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Physiotherapy management of lung cancer trial

Photo: Image: Tirachard Kumtanom from Pexels
A world-first clinical trial of a physical activity and self-management program for the management of lung cancer has been announced by the University of Melbourne school of Health Sciences in collaboration with the Victorian Comprehensive Cancer Centre.

Based on studies published in 2016 in the Journal of Physiotherapy and the Journal of Thoracic Oncology, the treatment will be focused on encouraging patients to increase their activity levels to build fitness and muscle strength both pre and post-surgery – an approach that has not been used as a standard in Australian oncology rehabilitation to date.
The trial combines physical activity and behavioural change strategies to assist lung cancer patients over an 18 month period. Using the guidelines of 150 minutes of moderate intensity physical activity and two to three resistance sessions per week, the participants will be encouraged to return to their daily activities as soon as possible after surgery.

In prehabilitation, exercise is delivered to patients prior to surgery or treatment to either improve the physical status of an inoperable patient to be well enough for operation; or as an attempt to prepare the body for the ‘physical assault’ of surgery in order to improve the recovery status of an operable patient.
Perioperative management strategies within the first three postoperative days include early mobilisation, sitting out of bed and supported coughing; and shoulder/thoracic cage exercises once the intercostal catheter is removed. The exercise treatment trial is due to commence at 5-7 weeks.

People with lung cancer can suffer from symptoms including fatigue, coughing and breathlessness, and their treatment options can present debilitating side effects such as gastro-intestinal complications. It is noted that physical activity during treatment for lung cancer is imperative for avoidance of functional decline, however such symptoms are often hard to overcome in order to maintain a suitable exercise regimen. Allied health support is limited in Australian treatment settings, which this trial hopes to address.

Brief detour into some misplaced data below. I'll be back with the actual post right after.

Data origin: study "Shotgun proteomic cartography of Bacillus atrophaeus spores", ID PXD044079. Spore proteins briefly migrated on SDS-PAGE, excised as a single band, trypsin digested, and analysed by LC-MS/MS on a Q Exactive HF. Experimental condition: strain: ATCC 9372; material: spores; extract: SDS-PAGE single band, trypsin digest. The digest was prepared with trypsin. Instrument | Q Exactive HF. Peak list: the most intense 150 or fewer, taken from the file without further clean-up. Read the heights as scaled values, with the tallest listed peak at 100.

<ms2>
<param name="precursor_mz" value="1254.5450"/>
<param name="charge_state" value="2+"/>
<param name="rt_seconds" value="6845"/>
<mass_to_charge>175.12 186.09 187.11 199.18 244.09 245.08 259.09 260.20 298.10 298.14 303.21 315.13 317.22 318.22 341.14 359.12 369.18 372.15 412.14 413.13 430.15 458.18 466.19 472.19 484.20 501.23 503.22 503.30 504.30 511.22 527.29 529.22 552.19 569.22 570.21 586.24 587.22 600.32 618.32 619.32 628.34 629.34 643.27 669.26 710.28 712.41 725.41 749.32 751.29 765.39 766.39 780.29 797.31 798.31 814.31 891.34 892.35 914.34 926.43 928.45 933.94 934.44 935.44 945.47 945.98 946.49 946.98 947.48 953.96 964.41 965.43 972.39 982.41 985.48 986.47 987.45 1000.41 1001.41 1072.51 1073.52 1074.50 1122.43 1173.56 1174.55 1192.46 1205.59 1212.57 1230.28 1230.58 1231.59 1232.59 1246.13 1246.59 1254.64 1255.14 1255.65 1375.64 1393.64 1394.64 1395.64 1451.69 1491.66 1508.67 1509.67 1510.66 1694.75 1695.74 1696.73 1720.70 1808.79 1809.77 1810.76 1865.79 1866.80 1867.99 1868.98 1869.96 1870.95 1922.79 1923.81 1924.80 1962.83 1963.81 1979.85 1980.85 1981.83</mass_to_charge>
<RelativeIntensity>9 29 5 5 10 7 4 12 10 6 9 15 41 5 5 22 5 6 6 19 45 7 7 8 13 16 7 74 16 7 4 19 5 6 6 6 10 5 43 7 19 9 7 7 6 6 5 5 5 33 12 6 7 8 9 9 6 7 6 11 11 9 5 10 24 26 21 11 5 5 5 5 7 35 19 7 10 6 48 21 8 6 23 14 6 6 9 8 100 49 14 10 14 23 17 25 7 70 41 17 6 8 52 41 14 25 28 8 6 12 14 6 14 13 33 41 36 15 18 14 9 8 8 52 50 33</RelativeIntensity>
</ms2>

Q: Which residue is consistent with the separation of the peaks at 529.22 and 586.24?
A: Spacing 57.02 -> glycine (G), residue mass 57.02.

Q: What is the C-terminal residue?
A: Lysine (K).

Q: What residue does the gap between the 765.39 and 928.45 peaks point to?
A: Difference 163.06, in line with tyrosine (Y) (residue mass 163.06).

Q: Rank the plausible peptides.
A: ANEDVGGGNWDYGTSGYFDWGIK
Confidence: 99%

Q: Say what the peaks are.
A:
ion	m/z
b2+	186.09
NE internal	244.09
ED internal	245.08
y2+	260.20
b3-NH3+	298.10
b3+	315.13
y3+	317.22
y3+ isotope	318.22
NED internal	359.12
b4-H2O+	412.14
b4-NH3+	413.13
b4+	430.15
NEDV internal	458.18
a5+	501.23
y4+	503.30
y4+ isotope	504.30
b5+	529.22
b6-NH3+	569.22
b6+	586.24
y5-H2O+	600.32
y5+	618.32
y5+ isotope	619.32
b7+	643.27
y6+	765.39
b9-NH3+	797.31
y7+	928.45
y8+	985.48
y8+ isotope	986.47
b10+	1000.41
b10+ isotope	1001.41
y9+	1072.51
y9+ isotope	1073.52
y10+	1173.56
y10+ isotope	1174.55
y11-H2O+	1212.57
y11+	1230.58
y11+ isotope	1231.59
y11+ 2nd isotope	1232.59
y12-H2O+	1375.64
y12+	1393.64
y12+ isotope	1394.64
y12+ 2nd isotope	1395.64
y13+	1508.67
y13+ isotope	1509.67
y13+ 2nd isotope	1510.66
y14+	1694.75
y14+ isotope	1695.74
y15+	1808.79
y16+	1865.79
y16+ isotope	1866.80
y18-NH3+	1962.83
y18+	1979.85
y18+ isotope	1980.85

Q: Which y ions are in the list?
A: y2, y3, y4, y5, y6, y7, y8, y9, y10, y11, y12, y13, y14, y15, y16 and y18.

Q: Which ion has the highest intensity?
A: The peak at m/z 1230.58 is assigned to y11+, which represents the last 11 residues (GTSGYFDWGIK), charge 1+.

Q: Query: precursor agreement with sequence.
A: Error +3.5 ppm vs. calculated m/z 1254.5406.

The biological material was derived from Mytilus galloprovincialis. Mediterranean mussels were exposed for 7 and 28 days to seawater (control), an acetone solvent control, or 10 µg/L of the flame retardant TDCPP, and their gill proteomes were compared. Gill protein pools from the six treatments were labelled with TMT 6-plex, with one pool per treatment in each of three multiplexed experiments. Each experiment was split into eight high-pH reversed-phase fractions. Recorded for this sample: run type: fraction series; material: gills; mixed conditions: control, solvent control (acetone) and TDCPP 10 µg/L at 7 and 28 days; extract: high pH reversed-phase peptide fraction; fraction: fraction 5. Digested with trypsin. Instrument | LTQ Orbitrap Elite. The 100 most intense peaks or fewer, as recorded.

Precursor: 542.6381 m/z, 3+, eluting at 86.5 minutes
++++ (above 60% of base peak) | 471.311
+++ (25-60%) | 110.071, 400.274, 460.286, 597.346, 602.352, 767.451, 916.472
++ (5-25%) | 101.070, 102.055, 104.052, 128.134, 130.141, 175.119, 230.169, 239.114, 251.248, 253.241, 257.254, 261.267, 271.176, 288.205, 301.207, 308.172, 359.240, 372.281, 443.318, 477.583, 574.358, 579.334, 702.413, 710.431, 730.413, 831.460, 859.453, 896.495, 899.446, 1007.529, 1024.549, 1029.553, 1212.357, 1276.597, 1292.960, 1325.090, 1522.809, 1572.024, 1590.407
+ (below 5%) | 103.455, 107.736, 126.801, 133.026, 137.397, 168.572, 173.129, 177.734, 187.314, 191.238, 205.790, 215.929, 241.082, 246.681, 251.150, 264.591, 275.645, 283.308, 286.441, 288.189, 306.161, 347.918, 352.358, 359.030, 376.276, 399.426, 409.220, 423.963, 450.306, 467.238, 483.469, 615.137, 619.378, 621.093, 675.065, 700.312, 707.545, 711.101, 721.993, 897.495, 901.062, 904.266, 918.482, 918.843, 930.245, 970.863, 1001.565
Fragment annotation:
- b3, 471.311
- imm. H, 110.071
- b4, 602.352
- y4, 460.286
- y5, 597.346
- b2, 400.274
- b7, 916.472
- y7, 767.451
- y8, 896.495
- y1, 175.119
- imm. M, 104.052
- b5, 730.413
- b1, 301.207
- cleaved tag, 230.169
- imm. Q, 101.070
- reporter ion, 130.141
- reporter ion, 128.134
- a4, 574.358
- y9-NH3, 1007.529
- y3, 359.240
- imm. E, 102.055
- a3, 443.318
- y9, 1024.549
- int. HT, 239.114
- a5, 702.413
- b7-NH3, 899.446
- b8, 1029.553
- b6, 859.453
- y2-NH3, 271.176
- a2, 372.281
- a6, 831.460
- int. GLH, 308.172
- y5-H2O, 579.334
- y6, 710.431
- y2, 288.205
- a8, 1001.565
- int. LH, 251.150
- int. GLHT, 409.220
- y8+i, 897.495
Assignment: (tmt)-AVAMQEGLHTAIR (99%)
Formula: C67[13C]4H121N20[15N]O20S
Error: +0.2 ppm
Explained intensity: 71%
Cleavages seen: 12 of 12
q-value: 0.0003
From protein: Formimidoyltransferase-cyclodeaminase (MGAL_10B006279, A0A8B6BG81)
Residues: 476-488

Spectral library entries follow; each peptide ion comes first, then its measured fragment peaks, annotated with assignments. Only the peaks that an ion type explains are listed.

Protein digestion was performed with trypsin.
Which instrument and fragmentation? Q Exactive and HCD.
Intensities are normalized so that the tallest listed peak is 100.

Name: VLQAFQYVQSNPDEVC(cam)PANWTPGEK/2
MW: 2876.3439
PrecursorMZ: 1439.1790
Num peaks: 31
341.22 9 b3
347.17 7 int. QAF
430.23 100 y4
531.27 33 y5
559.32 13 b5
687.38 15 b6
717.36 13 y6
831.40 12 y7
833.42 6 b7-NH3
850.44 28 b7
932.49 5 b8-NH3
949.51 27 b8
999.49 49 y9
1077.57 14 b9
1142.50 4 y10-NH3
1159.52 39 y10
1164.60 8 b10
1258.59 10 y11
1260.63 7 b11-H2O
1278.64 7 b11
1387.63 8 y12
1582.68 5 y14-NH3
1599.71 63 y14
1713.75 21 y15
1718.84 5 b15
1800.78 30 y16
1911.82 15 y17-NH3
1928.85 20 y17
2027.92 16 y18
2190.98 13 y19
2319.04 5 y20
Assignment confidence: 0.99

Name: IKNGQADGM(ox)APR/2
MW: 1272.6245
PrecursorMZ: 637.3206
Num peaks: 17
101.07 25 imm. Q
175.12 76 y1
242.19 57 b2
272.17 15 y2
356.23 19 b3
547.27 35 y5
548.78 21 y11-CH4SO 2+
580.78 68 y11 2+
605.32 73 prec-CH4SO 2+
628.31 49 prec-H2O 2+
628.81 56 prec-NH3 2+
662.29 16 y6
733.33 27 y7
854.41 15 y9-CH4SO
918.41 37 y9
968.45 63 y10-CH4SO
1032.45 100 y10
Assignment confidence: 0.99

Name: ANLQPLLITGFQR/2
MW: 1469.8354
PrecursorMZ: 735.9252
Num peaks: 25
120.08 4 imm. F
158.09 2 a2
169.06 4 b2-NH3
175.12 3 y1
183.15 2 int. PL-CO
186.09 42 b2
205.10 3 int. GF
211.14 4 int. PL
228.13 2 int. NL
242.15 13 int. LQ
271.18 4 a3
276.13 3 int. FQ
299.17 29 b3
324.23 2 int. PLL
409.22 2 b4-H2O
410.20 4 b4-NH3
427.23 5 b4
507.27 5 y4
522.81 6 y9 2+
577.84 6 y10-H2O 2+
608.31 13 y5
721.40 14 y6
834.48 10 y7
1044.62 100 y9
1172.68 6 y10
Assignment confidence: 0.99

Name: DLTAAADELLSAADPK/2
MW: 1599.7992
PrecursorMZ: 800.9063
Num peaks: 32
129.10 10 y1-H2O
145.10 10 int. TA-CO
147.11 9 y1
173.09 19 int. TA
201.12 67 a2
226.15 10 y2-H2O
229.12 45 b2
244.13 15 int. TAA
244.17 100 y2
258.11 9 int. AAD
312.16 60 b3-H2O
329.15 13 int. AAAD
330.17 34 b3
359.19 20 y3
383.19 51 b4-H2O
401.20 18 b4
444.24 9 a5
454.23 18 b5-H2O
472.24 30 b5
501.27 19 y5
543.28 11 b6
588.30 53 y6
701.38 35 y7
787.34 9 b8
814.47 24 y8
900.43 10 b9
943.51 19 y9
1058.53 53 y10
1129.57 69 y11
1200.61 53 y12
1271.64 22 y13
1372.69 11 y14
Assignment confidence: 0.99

Not only has this research shown higher levels physical activity post-surgery shown better physical function in long-term survivors, it has also indicated better quality of life and mental health; however this has not been proven to be a causal relationship.

In researching the issue Dr Catherine Granger and her University of Melbourne team interviewed clinicians across the spectrum of care that patients would encounter, including physicians, surgeons, oncologists, nurses and physical therapists to determine potential barriers to treatment, patient motivations and opportunities for implementation.

The treatment is designed to be low-cost and available to regional and rural areas, with support given to the carers of lung cancer patients in order to improve the social support needed for treatment success.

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Sharon Smith

Sharon Smith writes freelance articles as a medical, science and technology specialist. She is researching health journalism at Griffith University and lives mostly on Twitter @smsmithwriter (and would love to hear from you).